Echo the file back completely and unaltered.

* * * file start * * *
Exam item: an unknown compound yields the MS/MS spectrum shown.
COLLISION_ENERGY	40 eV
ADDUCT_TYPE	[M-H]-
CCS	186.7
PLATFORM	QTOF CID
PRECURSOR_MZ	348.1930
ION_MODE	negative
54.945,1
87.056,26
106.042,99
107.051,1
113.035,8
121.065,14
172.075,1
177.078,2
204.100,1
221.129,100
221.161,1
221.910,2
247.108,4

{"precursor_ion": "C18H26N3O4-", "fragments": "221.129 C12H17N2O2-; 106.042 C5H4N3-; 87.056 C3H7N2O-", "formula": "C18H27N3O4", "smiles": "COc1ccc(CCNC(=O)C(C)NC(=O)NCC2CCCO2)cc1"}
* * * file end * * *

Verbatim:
Exam item: an unknown compound yields the MS/MS spectrum shown.
COLLISION_ENERGY	40 eV
ADDUCT_TYPE	[M-H]-
CCS	186.7
PLATFORM	QTOF CID
PRECURSOR_MZ	348.1930
ION_MODE	negative
54.945,1
87.056,26
106.042,99
107.051,1
113.035,8
121.065,14
172.075,1
177.078,2
204.100,1
221.129,100
221.161,1
221.910,2
247.108,4

{"precursor_ion": "C18H26N3O4-", "fragments": "221.129 C12H17N2O2-; 106.042 C5H4N3-; 87.056 C3H7N2O-", "formula": "C18H27N3O4", "smiles": "COc1ccc(CCNC(=O)C(C)NC(=O)NCC2CCCO2)cc1"}